Teen Skips His Way to National Regatta

Tyler Killion and Zane Tennell will team up in the U.S. Junior Championships regatta in August in Traverse City, Mich.
Tyler Killion and Zane Tennell will team up in the U.S. Junior Championships regatta in August in Traverse City, Mich.

Tyler Killion grew up in the Park Cities, but he learned his craft more than 2,000 miles away.

It was during visits to his grandparents’ summer house on the coast of Maine that Killion picked up sailing, a sport that has since developed into his passion.

Killion, who graduated from Highland Park High School in May, will compete in the U.S. Junior Championships regatta beginning Aug. 4 in Traverse City, Mich.

For Killion, it will be the biggest accomplishment yet in a journey that began when he enrolled in a couple of sailing camps in New England at a young age.

He entered his first regatta in Fort Worth at age 9, joined a couple of clubs at White Rock Lake, and has been racing ever since.

“Being on the water, you’re controlling the boat and controlling where you want to go,” Killion said. “Every time you get out on the water, you get better.”

Killion was a skipper in the solo Optimist class from 2008 to 2010 before switching to the two-man Club 420 class, which involves a 14-foot monohull dinghy with three sails.

In 2012, he sailed as part of a team in the C420 class at the U.S. Junior Triplehanded Championship in San Francisco.

At the national meet in August, he will be paired with 16-year-old Zane Tennell from Corpus Christi.

The pair is undefeated this season.

“We never get to practice together, but we’ve won every regatta so far this year,” Killion said.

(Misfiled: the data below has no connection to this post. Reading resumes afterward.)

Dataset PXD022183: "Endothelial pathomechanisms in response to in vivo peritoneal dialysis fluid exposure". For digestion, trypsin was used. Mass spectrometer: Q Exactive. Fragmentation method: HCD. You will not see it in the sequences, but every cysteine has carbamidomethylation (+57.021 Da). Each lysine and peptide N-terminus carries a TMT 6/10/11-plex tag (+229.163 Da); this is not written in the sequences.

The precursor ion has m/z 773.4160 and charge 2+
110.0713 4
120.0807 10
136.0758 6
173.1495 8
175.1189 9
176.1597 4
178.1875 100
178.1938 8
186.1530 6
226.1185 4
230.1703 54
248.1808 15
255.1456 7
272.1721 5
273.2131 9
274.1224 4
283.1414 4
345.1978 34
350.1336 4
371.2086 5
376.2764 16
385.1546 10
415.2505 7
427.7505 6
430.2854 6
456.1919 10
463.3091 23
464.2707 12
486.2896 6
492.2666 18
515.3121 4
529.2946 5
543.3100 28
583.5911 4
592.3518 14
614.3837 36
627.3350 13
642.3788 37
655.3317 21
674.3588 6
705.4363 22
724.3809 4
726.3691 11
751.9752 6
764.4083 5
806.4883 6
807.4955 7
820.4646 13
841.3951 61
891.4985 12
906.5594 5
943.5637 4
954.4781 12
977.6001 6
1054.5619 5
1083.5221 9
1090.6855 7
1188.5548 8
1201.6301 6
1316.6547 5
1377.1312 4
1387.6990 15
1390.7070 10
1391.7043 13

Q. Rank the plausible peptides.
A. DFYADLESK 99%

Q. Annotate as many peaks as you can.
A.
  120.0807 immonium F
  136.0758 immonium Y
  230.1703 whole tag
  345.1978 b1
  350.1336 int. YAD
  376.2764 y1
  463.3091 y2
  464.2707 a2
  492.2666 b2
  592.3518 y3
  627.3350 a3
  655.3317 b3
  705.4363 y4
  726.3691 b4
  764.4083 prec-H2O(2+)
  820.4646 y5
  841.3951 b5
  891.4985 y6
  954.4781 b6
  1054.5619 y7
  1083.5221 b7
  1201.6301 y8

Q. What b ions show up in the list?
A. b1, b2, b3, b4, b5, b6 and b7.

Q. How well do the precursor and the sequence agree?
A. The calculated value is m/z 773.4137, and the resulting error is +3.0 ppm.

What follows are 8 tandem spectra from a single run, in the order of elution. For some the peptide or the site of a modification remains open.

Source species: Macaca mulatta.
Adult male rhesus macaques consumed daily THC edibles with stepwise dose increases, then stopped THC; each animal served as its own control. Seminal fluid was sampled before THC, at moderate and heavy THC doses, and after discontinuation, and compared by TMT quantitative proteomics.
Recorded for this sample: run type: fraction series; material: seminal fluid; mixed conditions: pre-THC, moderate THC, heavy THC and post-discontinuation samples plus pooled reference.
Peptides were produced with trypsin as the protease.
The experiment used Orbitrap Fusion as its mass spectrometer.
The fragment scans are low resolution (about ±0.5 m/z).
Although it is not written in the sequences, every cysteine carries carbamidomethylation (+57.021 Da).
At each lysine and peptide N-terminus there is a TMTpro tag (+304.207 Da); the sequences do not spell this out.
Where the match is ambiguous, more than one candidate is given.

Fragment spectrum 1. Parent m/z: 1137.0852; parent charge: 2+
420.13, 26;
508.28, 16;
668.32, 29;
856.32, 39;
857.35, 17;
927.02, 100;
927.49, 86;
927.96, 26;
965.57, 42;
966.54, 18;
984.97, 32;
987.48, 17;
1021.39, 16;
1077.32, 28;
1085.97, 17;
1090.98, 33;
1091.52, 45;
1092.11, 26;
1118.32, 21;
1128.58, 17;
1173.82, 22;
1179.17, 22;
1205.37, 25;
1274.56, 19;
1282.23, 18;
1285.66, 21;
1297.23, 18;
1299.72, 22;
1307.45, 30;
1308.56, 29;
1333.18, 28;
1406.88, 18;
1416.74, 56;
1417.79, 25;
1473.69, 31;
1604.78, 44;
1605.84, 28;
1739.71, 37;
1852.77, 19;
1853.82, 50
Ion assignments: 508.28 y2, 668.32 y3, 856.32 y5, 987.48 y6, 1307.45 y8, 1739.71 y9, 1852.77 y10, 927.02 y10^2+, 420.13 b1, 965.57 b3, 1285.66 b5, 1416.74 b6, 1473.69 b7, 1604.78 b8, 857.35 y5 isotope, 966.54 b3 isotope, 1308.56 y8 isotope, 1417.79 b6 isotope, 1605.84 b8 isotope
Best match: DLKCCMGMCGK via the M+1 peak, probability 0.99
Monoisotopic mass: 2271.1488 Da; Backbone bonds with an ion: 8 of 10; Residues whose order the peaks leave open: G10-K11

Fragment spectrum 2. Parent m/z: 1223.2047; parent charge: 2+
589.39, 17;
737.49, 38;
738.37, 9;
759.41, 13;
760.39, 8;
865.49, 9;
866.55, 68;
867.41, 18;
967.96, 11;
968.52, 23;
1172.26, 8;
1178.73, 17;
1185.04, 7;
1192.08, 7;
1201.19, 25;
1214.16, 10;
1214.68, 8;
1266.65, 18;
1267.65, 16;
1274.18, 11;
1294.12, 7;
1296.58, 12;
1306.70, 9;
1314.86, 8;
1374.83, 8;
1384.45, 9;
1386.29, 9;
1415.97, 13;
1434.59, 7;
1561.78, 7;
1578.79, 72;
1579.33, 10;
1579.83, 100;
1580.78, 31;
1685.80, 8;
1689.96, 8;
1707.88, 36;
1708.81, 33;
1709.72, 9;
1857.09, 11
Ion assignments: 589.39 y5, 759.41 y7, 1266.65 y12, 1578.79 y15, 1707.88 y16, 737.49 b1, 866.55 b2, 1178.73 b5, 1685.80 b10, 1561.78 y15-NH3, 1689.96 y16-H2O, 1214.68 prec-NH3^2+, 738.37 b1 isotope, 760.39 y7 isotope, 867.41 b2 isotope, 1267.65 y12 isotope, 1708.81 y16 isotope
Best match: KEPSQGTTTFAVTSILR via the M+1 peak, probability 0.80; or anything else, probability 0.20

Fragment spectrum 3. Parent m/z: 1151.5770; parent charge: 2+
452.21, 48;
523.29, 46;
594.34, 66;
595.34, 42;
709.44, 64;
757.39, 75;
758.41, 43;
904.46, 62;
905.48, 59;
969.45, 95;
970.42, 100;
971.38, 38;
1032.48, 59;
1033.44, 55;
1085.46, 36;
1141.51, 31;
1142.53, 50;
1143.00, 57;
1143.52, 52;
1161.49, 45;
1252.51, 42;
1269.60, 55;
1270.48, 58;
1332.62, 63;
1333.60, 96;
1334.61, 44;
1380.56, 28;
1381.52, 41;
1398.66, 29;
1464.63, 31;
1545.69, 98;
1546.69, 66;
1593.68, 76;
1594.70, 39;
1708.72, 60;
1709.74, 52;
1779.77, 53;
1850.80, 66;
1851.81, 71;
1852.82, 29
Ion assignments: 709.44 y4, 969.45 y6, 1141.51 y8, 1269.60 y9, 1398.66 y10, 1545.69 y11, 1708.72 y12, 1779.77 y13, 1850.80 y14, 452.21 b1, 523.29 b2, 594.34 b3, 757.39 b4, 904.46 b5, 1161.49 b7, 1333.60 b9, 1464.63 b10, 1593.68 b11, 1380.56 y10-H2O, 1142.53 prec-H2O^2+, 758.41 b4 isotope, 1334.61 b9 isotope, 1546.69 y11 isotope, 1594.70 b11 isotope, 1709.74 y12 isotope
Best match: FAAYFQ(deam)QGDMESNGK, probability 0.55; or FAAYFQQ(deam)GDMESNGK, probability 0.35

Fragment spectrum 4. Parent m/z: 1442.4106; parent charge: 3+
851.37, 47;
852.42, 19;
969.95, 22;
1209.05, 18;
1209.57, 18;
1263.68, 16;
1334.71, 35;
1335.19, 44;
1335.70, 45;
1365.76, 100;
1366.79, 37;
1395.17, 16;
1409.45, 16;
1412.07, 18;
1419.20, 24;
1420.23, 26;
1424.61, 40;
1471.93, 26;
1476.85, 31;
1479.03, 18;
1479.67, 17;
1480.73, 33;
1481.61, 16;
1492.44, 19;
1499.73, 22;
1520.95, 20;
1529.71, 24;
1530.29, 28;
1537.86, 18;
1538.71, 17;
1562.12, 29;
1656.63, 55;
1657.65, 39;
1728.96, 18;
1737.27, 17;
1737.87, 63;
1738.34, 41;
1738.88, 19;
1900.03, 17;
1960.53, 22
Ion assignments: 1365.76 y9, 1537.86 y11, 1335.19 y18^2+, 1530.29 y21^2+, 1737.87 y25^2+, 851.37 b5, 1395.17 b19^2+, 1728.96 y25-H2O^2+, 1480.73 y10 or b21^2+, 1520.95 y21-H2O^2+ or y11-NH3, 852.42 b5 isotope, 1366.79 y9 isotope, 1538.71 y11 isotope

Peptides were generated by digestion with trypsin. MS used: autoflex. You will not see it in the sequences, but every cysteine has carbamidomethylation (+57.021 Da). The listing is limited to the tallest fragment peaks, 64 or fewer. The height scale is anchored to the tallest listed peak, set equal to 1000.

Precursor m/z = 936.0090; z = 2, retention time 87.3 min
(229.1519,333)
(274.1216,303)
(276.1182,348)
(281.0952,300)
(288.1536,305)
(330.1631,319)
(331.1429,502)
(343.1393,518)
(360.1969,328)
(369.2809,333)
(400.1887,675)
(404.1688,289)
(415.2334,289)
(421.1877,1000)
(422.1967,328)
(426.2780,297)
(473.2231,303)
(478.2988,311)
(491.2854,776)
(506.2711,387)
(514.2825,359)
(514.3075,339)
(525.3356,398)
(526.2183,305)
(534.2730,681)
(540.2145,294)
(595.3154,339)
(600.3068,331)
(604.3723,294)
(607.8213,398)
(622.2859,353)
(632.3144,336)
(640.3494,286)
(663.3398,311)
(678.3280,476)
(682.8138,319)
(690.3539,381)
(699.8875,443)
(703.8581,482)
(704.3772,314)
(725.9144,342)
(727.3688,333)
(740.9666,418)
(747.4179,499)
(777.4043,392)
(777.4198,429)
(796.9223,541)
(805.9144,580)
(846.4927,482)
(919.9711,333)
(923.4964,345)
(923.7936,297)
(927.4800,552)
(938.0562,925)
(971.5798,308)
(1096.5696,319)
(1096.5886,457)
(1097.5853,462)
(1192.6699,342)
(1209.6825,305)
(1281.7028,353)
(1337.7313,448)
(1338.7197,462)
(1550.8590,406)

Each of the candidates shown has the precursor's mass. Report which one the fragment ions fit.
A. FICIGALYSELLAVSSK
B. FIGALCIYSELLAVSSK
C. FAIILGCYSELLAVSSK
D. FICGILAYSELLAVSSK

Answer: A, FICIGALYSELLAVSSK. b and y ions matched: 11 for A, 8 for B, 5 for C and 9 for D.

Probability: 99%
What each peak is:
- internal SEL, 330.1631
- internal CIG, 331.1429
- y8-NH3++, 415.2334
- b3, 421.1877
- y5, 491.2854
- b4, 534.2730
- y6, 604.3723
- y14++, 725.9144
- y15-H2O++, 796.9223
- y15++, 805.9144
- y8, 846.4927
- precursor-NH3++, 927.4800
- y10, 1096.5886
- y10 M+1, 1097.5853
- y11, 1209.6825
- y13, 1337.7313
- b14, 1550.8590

He also was involved in track and cross country growing up, and dabbled in golf and tennis, but settled on sailing as his sport of choice in the landlocked Park Cities.

He even started a sailing club at HPHS, but it was disbanded after a semester because of low membership.

“I’m always traveling somewhere for a regatta,” said Killion, who races about once per month.

He aspires to reach the pinnacle of the sport, which for sailors is either the Olympics or the America’s Cup. Killion will enroll this fall at Roger Williams University in Bristol, R.I., which has one of the top collegiate sailing programs in the country.

Killion also hopes to continue promoting the sport. This summer he is teaching youngsters at the Northeast Harbor Fleet in Maine, but he also has coached in North Texas for the past four years.

“Sadly, sailing is slowly dying in Texas,” he said. “If I can try to help get those kids into it, hopefully it can help grow the sport.”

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